It’s very difficult to eat or drink these days without ingesting plastic, which comes into contact with nearly all commercially sold foods. Cardboard milk containers and cans of peas are coated with plastic; it is sprayed on produce to preserve freshness and used to irrigate, mulch, wrap and transport fruits and vegetables.
Since the 1950s, the U.S. Food and Drug Administration has known that plastic “migrates” into the food and drinks it comes in contact with. In fact, until 2002 “food grade” plastic was classified by the FDA as an “indirect food additive.” And since the 1990s, when scientists worldwide began monitoring urinary concentrations of environmental chemicals, it’s been known that virtually all of us have chemicals in our blood and tissue that migrated from plastic food wrap, bags, packaging and bottles.
As was covered in a Gazette Coop Environmental Committee Report last year, these chemicals are known endocrine disrupters that are linked to health risks ranging from diabetes to high blood pressure to infertility and more.
As attorney Lisa Kaas Boyle put it:
Plastic is food poisoning. The chemicals you are eating and drinking [from plastic] are changing you on a cellular level, altering your chromosomes in ways that can lead to infertility, obesity, and cancer. For women, estrogenic mimicking chemicals can cause breast cancer; for men, these chemicals cause prostrate cancer, reduced penis and testicle size and low testosterone. These threats are not hypothetical. They have been proven in the lab and demonstrated in real world studies.
Many items sold in the Coop – as elsewhere – come packaged in plastic. But, as the Natural Resources Defense Council notes, “[W]e really can’t shop our way out of the problem. It’s unfair to put all that responsibility on consumers. Change needs to happen at the policy level. We shouldn’t have to worry about whether what we buy is safe or not.”
The European Food Safety Authority has been reevaluating the safety of all chemical additives permitted in food sold in the European Union. If enough consumers demand it, the United States will have to follow suit.
Meanwhile, for Coop members who want to reduce the amount of harmful chemicals they consume from plastic, and who want to protect their children from the harmful effects, here are some steps you can take:
• Whenever possible, buy food stored in glass containers rather than plastic or metal. If you must buy a food item that comes in plastic, repackage it at home.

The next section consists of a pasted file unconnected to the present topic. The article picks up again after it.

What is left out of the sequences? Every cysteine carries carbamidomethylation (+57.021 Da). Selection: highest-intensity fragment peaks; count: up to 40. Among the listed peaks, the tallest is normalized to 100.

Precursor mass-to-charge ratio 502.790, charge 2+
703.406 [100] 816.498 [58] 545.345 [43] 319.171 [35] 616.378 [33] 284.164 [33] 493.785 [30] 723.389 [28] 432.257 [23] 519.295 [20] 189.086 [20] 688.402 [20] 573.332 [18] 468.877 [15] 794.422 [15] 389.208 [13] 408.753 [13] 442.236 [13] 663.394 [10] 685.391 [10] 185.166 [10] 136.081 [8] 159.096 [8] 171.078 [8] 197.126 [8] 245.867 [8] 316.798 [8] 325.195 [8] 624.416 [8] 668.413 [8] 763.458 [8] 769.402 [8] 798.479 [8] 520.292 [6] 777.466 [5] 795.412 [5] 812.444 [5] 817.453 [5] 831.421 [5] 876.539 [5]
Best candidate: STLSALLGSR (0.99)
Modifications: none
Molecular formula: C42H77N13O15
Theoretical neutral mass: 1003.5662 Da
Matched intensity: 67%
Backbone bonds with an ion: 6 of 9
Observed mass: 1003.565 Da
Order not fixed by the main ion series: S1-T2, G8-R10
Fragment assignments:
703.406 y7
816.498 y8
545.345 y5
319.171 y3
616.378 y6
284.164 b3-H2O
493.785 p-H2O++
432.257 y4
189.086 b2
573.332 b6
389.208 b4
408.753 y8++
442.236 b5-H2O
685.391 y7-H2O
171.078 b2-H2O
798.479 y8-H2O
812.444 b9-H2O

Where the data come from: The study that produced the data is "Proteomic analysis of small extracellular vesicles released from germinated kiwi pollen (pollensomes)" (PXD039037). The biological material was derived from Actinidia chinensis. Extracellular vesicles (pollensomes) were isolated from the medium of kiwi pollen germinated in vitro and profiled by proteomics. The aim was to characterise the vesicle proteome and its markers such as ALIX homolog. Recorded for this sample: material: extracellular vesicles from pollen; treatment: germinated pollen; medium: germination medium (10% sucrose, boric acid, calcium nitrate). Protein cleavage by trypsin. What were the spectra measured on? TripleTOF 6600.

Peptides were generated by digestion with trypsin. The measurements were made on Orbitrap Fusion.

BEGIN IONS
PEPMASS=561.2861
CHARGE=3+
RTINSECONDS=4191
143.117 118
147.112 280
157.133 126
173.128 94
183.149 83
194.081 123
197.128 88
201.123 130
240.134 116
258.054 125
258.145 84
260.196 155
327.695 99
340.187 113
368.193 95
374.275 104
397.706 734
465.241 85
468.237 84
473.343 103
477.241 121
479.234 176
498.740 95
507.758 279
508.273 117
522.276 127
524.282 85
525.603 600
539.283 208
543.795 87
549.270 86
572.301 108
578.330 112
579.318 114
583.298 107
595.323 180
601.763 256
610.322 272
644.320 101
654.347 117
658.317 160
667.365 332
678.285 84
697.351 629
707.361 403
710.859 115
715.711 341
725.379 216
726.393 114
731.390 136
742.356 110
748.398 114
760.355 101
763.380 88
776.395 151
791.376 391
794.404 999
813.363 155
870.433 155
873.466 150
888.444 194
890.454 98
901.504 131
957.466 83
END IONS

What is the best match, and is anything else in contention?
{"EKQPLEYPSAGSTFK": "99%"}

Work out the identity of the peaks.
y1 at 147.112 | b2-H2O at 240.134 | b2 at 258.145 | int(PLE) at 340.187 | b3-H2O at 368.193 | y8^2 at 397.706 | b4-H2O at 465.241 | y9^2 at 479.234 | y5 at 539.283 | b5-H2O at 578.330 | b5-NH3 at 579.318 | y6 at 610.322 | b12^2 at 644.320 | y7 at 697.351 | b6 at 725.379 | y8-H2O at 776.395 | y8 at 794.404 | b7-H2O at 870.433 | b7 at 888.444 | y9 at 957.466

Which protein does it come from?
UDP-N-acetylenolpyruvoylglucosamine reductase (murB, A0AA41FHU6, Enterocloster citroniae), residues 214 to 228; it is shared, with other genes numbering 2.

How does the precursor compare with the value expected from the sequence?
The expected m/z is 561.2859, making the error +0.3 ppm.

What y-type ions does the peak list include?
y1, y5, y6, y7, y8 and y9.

• Some items – like ketchup for example – are available in both plastic and glass containers; ask the buyers at the Coop and anywhere else you shop to order food in glass containers wherever possible.
• Throw out plastic bowls, storage containers, and utensils you have at home and replace them with glass, wood or metal items.
• Whenever possible, wrap food in foil or wax paper, rather than plastic
• Use paper or cloth bags for buying and storing produce, grains, flour, nuts and other items, rather than plastic.
• Instead of disposal or reusable plastic water bottles, use unlined stainless steel or glass bottles.
• Say “no thanks” to paper receipts. Thermal paper receipts, which are now common, contain a toxic plastic in a form that is easily absorbed.
• Wash your hands frequently and always before you eat and make sure your kids do the same, (using soap without harmful anti-bacterial ingredients).
The Coop Environmental Committee has worked for almost two decades to reduce the presence of plastic in the coop. Committee educational campaigns convinced coop members to vote to end the use of plastic shopping bags and the sale of water in disposable plastic bottles. The committee is currently working toward ridding the coop of the hundreds of thousands of disposable plastic roll bags we use each year, and continues to educate our fellow members about shopping with less plastic.
Plastic has been an ongoing concern for the environmental committee because plastic products generally don’t biodegrade. They end up in landfills and oceans, where they pollute soil and water, harming wildlife and humans alike. Additional environmental downsides of plastic include its production, which pollutes the air, wastes huge quantities of water and relies on carbon-producing fossil fuels and many toxic chemicals. But even if none of these other problems with plastic existed, the threat to human health would be enough of a concern to rid our food stream of plastic.
In the past year or so the failure of agencies like the FDA and the Environmental Protection Agency to test most of the chemicals humans are exposed to has been in the news. As public awareness of this huge problem grows, there will be openings to demand greater action on food safety, including the ubiquitous presence of plastic in our food. The Environmental Committee will follow related developments and keep Coop members informed when opportunities for advocacy arise. The Coop also has other committees that look at issues related to food safety, like the GMO Labeling Committee and the International Trade Education Squad. All benefits of being a Coop member and reading The Gazette.